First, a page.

13. Mary says:

    National Right To Life Committee Inc. (December 20, 2009) http://www.nrlc.org/ahc/NRLCManagersAmendScoreLetter.pdf

    Irene,

    You’d have to be a lawyer (which I’m not) to follow and appreciate the legislative content, context and language. Right now this is the only analysis I could find. Since this healthcare train is going 100 miles an hour toward, God help us, Christmas Eve, this is the best I could do at the moment. NRLC says:

    The new abortion language solves none of the fundamental abortion-related problems with the underlying Senate bill, and it actually creates some new abortion-related problems.

    and….

    The so-called “firewall” between federal funds and private funds is merely a bookkeeping gimmick, inconsistent with the long-established principles that govern existing federal health programs, such as the Hyde Amendment.

    and….

    It should also be noted that the “conscience” protection provision for health care providers (sometimes referred to as “the Weldon language”), which was included in the House-passed health bill (H.R. 3962, Section 259), is not included in the amendment, despite some speculation in various published sources in recent days that it would be.

    and finally, let’s throw the Indians under the abortion bus….

    … the amendment inserts into the bill, by reference, the entire text of the Indian Health reauthorization bill (S. 1790). This language is objectionable because it does not contain an amendment (the Vitter Amendment) that was adopted by the Senate on February 26, 2008, by a vote of 52-42, during the Senate’s most recent consideration of Indian health reauthorization legislation. The Vitter Amendment would
    permanently prohibit coverage of elective abortions in federally funded Indian health programs.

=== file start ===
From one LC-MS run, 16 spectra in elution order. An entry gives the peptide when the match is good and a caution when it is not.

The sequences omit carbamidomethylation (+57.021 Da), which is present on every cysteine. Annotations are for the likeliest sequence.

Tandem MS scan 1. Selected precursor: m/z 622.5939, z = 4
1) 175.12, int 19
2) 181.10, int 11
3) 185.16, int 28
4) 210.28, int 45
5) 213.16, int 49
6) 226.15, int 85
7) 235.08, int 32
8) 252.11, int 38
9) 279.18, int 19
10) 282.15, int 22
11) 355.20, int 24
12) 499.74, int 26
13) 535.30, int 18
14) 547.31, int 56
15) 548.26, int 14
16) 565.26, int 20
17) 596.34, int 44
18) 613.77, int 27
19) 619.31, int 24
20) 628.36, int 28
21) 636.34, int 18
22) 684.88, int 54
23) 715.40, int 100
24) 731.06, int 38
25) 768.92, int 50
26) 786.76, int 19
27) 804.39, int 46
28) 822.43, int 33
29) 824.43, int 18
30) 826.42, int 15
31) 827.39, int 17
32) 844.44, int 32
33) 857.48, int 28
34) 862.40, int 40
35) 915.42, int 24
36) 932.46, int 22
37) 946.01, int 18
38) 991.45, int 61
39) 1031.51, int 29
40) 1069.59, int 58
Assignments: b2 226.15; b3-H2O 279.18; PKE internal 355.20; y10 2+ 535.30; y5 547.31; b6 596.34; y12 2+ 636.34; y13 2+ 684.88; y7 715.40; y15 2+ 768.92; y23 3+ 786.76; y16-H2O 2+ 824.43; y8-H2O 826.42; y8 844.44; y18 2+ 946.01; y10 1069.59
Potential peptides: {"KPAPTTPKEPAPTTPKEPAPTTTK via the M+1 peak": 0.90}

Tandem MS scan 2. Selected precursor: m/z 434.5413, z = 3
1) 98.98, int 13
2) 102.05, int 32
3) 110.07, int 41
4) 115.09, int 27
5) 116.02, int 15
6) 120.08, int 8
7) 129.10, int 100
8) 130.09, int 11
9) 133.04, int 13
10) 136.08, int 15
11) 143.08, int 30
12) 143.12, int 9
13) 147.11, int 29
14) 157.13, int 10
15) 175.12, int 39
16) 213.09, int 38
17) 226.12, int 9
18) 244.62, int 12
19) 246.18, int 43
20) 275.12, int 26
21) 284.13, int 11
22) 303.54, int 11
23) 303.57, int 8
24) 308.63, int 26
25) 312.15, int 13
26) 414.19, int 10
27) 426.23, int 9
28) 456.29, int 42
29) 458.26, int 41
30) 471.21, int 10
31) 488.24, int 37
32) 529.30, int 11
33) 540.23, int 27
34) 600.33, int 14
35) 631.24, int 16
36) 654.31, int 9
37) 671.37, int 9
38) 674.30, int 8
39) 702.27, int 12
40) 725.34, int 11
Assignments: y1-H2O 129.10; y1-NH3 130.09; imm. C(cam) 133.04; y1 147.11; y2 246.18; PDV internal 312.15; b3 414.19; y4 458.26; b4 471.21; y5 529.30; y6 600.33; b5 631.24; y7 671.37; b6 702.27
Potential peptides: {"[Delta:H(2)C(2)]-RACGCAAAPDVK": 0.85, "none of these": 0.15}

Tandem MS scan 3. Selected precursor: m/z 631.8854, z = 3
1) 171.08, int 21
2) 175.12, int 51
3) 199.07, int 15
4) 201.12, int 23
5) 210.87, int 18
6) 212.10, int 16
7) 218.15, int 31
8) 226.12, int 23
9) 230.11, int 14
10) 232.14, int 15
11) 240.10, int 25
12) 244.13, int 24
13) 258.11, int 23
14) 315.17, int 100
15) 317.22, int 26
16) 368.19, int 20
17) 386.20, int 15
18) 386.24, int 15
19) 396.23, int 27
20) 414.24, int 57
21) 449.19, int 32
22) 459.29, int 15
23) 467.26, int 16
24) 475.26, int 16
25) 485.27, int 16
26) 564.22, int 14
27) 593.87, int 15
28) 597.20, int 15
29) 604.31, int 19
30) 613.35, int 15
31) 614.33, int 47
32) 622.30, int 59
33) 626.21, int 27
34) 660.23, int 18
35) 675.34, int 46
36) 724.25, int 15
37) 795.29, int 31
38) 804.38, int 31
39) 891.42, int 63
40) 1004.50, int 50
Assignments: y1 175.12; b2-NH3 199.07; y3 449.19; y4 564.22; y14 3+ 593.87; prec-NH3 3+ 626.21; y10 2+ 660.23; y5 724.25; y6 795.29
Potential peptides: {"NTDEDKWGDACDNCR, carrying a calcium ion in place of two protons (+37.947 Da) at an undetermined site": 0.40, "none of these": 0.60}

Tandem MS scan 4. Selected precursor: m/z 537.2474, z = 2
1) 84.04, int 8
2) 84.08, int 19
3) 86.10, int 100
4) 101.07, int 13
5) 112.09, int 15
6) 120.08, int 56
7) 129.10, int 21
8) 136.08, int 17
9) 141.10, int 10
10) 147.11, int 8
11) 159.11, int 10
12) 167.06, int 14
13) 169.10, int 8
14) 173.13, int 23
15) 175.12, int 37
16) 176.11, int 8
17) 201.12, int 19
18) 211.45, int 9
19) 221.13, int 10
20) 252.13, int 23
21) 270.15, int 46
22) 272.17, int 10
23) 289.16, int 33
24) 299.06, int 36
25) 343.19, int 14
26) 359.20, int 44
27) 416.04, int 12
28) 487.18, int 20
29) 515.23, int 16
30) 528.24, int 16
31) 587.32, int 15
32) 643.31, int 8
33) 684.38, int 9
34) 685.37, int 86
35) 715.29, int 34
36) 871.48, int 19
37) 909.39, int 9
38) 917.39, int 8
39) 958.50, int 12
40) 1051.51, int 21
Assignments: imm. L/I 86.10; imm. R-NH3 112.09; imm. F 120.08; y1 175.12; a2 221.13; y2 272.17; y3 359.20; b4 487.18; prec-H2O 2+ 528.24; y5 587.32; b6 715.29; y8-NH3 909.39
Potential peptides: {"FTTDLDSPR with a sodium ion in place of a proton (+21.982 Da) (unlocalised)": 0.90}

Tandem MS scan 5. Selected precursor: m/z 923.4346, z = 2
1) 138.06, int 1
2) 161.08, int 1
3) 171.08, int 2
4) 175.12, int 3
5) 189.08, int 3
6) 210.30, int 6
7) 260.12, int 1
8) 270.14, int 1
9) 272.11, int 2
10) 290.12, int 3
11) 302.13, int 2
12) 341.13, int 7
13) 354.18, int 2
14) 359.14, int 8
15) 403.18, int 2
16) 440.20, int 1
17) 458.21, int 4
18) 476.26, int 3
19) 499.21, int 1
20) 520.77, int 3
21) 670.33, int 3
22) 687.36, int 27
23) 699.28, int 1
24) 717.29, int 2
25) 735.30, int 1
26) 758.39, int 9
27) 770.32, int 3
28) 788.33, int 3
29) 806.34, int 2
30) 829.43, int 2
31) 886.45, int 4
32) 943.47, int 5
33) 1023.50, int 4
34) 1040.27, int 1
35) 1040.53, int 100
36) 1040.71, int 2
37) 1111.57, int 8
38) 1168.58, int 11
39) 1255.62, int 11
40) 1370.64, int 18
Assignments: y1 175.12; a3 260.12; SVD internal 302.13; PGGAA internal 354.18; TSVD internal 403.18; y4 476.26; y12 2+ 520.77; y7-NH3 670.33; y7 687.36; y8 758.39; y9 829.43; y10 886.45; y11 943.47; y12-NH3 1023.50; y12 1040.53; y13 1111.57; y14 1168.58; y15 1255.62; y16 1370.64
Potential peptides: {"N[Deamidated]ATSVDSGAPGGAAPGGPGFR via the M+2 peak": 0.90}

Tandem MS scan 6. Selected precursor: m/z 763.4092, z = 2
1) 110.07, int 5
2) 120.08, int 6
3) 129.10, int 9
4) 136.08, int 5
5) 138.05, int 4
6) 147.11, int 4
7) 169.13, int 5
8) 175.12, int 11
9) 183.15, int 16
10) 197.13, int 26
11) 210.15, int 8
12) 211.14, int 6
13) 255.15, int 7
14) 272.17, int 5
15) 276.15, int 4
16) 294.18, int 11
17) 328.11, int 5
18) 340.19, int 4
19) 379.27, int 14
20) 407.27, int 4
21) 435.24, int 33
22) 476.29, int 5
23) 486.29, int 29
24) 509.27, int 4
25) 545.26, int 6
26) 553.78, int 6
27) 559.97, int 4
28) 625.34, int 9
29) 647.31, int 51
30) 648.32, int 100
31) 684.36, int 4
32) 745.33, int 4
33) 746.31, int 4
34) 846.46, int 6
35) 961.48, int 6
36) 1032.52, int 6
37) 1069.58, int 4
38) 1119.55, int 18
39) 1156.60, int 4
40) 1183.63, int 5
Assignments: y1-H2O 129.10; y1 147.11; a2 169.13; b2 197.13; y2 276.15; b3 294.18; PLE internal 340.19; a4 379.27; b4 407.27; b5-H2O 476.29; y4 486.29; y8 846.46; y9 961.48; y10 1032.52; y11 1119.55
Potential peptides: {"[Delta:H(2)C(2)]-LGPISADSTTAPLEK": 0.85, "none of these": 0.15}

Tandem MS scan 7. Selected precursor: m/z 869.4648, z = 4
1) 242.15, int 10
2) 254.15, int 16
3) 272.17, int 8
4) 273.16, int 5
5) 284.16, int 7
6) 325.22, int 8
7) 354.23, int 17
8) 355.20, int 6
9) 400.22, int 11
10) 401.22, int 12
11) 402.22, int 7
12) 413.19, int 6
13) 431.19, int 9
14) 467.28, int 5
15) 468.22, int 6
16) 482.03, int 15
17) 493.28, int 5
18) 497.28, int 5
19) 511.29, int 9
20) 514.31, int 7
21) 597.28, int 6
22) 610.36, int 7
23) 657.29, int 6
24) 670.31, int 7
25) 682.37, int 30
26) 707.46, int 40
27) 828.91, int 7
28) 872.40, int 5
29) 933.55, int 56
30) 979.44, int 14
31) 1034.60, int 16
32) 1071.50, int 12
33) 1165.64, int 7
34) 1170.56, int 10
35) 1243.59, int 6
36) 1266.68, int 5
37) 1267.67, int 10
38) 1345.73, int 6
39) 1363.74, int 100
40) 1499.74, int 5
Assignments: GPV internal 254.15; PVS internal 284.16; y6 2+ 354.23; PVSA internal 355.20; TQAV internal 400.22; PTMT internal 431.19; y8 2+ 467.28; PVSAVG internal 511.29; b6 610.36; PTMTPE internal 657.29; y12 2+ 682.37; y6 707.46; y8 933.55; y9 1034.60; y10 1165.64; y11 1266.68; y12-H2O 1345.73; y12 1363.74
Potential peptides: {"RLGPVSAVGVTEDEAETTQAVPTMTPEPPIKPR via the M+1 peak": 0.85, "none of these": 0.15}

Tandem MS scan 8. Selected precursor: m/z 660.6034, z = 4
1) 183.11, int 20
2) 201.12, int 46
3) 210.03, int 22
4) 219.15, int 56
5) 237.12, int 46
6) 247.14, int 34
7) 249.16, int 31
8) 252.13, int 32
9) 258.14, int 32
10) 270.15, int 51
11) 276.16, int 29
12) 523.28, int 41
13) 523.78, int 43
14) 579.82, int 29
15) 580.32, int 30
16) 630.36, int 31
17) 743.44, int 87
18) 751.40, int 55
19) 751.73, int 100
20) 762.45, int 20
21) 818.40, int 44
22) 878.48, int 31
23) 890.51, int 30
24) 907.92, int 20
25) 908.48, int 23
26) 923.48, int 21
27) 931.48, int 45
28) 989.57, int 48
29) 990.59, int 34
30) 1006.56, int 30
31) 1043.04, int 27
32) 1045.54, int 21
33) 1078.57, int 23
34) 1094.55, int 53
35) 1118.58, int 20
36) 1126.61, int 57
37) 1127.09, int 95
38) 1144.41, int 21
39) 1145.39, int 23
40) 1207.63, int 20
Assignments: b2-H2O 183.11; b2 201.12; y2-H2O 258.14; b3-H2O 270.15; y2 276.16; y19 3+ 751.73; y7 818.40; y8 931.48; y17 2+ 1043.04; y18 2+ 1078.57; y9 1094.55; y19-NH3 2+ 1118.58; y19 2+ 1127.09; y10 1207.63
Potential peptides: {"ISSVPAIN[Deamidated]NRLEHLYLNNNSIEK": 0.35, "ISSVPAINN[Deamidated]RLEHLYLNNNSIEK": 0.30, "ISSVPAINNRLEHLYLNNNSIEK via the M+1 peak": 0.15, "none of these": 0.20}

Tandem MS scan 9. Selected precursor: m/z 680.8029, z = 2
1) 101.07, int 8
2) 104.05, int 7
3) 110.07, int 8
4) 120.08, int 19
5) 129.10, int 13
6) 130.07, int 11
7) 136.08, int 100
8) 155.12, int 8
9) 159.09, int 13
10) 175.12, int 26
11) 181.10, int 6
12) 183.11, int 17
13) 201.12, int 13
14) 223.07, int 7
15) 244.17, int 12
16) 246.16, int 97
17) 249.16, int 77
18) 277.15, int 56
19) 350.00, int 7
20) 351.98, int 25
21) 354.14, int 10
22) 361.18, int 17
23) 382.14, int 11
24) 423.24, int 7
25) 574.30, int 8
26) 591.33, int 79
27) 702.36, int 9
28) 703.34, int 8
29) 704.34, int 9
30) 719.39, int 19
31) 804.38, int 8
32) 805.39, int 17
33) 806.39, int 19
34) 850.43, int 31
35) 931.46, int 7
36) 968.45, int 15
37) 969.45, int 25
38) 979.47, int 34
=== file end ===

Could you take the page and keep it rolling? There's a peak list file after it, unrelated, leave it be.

14. Irene Baldwin says:

    Mary- The US Catholic Conference doesn’t seem very happy with the Senate version either. From their website: ” Cardinal DiNardo had written to the Senate on December 14, saying that “the Catholic bishops of the United States strongly support authentic reform of our ailing health care system.” His letter cited “three moral criteria for reform: respect for life and conscience; affordability for the poor; and access to much-needed basic health care for immigrants,” noting that so far the Senate bill “has fallen short of the example set by the House version of this legislation in each of these areas.”

    Maybe it will get closer to the House version when it goes to the Senate/House conference committee. We can always hope.

    ,

  15. Mary says:

    Irene, the Democrats are known as the Party of Death for a reason. They own the House under Catholic leadership. They worship their golden president. This is a stiff-necked bunch. I think it’s time that the bishops call us to prayer and repentance for what our country is about to do on Christmas Eve, the night of our Divine King’s birth.

  16. Irene Baldwin says:

    I’m seeing an odd mix of reaction to this bill. Both National Right to Life AND NARAL oppose the legislation. Go figure. The US Conference of Catholic Bishops is not happy with the legislation, but a coalition made up of some very well-know pro-life Christians, including some very prominent Catholics- including theologians- do support the bill.

    http://blog.faithinpubliclife.org/Christian%20Leaders%20Statement%20on%20Casey%20Language.pdf

    All very confusing.

  17. Mary says:

    Irene,
    Doug Kmiec is not pro-life — he led catholic support for Obama and was rewarded with an ambassadorship to Malta though it’s thought he really wanted the Vatican post. Frankly, Protestant Christians and most Jesuits do not shepherd me on life issues. NARAL wants tax-payer funded abortion available , free, any time, any place, any reason. They own human sacrifice.

  18. KathyM says:

    Irene,
    You have to know the “cast of characters” and the stand each one takes, before you can lend credence to what they state at any given moment.

    Regarding Doug Kmiec, I offer the following article: http://www.lifesitenews.com/ldn/2009/sep/09093007.html

    Here’s a quote from the article that is very germane to this discussion:

    “Nowhere in the Catholic Catechism are the faithful called to outsource the care of the sick and elderly to the state–especially a state that is currently run by an administration filled with people who think it’s time to debate whether or not the elderly and disabled, not to mention unborn children, have a right to the lives they already possess.”

    “Further, nowhere in the Catechism does it say that the government itself is responsible for providing a ‘family wage’. To make the highly specious claim without any reference to the principle of subsidiarity (essentially the idea that the lowest possible stratum of society should address specific social concerns whenever possible) makes one wonder if Ambassador Kmiec is as familiar with Catholic Social Teaching as he claims to be.”